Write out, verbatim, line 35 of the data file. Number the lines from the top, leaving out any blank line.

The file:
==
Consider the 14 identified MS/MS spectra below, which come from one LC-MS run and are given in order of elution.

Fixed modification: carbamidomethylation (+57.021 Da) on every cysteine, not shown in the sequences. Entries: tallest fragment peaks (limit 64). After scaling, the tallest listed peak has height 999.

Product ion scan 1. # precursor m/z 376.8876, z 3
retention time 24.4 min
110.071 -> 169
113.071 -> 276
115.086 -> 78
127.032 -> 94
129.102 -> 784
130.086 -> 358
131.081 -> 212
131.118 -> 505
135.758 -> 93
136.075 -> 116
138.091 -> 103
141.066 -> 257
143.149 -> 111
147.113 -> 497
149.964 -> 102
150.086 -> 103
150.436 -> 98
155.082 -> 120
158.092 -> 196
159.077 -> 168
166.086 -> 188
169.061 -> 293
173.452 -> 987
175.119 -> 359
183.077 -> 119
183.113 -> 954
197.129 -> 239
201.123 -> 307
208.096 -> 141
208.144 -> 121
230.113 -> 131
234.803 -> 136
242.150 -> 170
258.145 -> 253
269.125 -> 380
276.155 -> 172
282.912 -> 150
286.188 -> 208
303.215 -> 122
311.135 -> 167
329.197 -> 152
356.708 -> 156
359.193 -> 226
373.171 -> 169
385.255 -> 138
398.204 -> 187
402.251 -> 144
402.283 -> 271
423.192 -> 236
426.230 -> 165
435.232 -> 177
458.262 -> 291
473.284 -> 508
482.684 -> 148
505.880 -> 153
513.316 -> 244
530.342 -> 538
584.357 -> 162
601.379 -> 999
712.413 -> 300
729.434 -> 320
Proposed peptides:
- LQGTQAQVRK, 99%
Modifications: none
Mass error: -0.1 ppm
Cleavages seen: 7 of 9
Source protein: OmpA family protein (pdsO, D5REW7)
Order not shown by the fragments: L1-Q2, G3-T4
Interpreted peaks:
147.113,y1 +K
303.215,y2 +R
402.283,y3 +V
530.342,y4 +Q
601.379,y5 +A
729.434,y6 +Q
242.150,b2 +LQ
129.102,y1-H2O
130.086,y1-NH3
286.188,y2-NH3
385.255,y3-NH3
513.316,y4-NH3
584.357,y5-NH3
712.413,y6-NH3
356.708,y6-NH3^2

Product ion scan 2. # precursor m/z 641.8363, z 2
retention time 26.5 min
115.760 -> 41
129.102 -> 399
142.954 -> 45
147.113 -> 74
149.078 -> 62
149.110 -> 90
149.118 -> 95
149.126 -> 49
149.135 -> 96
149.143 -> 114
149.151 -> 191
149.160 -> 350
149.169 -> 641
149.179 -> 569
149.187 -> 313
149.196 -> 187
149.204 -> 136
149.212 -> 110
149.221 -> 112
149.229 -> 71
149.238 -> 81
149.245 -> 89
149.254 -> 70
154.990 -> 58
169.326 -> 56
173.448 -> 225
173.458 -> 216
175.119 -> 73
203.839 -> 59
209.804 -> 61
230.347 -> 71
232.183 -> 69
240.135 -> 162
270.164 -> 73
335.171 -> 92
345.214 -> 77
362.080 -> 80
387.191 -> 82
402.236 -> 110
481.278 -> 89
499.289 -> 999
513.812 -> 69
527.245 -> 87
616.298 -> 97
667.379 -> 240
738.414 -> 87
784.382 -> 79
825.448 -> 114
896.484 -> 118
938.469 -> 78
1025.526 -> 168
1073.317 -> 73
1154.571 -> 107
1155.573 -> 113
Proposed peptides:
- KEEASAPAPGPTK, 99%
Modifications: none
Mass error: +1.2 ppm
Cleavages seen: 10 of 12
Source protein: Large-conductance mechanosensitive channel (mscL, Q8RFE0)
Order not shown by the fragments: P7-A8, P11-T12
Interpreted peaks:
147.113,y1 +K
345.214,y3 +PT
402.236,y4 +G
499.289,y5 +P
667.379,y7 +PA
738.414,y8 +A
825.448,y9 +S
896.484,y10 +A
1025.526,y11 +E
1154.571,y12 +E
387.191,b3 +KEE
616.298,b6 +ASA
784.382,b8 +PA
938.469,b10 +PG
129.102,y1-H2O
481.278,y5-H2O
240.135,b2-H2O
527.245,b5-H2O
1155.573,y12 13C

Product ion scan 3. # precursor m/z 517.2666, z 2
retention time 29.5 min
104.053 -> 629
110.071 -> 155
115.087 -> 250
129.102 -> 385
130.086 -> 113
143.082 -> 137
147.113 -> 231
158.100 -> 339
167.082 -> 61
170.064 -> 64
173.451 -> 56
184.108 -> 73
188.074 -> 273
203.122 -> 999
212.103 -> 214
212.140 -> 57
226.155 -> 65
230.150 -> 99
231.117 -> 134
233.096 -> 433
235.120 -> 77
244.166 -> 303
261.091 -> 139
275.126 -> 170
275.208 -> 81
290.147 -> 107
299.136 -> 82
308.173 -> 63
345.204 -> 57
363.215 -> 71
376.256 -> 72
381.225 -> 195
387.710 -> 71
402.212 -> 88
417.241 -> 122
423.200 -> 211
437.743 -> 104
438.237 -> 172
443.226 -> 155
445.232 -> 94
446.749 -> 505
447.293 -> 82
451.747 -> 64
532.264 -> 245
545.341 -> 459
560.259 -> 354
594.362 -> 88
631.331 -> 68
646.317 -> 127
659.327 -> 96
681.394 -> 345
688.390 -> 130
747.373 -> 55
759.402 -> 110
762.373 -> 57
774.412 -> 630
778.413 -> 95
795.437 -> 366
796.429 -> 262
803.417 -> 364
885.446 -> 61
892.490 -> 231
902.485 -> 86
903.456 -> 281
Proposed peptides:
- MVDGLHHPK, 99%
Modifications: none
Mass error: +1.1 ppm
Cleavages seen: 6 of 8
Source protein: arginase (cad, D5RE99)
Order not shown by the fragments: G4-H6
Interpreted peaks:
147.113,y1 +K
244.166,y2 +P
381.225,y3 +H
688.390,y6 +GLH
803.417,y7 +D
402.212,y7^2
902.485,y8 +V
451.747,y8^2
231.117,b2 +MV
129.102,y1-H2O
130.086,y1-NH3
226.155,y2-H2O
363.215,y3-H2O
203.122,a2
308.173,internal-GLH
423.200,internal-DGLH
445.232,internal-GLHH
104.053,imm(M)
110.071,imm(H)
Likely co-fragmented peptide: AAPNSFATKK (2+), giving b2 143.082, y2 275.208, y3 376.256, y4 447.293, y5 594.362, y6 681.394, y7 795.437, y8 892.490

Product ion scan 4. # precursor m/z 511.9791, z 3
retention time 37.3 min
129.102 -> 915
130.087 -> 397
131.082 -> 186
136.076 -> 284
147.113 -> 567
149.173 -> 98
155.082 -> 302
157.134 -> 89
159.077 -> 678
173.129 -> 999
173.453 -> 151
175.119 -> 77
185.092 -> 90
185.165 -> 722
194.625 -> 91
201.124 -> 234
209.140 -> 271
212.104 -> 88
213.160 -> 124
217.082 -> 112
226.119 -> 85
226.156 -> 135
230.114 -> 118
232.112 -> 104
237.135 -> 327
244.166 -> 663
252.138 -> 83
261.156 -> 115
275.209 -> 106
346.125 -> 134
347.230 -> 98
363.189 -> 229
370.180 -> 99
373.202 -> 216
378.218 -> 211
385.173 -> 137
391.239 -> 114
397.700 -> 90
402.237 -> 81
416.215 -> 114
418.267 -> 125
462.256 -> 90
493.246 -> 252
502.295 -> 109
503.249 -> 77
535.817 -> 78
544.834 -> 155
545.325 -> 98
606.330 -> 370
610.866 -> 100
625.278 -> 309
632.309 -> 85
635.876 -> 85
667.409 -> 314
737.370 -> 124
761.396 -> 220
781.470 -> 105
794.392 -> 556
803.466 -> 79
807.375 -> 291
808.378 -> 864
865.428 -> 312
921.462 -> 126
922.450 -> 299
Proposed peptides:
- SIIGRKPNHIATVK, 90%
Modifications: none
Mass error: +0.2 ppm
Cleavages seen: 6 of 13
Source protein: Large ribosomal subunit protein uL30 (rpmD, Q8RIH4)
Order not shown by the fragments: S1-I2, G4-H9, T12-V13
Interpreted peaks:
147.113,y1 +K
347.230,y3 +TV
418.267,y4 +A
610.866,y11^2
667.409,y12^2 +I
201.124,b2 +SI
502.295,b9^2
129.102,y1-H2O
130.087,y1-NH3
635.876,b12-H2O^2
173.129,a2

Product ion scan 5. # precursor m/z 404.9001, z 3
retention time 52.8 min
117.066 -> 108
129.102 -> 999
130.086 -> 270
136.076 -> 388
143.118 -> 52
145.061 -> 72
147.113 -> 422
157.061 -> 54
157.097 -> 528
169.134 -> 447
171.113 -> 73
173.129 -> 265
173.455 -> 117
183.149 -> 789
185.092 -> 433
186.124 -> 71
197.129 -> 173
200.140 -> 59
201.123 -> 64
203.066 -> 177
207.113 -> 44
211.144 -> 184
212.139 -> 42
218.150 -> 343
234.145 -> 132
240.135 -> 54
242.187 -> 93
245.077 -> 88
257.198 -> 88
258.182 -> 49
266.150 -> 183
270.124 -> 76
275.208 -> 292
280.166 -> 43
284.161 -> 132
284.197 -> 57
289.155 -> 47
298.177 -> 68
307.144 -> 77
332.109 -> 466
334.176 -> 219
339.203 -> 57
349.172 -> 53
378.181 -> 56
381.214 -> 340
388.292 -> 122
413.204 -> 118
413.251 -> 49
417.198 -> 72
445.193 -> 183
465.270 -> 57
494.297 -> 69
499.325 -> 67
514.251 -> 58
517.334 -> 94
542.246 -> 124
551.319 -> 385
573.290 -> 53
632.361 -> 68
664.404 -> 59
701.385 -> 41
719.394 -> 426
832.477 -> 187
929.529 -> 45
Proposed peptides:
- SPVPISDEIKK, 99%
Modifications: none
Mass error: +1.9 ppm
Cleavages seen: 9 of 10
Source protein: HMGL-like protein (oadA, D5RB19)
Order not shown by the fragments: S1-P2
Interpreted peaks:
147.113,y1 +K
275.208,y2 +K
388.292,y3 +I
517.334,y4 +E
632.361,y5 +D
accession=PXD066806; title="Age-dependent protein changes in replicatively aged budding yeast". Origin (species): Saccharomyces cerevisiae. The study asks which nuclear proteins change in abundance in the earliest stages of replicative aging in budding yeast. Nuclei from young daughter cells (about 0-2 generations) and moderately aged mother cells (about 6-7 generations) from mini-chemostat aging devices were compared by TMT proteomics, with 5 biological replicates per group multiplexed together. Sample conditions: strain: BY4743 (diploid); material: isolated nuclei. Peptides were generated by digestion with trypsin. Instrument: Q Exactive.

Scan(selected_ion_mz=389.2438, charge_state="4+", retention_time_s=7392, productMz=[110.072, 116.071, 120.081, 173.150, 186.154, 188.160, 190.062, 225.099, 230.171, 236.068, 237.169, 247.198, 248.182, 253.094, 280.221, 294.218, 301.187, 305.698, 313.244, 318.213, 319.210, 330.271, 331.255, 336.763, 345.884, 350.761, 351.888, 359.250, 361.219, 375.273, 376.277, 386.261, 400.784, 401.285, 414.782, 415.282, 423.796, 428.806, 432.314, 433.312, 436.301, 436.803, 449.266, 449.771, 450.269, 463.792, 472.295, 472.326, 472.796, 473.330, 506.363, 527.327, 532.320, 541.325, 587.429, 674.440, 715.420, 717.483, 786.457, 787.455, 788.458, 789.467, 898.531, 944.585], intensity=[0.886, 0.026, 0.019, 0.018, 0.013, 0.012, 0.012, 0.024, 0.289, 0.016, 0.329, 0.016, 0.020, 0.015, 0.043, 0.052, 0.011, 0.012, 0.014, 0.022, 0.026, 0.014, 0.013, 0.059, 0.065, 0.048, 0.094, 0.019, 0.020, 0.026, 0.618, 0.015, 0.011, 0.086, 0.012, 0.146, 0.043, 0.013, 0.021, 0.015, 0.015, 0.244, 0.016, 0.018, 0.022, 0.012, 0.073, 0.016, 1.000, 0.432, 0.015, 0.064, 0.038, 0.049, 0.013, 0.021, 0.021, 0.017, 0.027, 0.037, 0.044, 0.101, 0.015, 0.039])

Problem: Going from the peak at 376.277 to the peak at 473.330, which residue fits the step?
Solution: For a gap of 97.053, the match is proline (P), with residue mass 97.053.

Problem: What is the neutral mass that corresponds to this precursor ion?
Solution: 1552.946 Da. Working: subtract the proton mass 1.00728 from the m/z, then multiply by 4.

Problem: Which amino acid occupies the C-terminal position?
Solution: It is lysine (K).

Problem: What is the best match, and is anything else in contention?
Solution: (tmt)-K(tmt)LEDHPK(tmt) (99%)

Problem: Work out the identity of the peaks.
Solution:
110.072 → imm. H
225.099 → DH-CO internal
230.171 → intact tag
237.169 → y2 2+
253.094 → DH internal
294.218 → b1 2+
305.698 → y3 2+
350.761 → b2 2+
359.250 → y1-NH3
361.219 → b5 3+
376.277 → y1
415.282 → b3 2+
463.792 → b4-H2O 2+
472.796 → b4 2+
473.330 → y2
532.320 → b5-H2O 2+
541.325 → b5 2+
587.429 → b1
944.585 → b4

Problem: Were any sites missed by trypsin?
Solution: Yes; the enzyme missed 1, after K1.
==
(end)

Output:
230.113 -> 131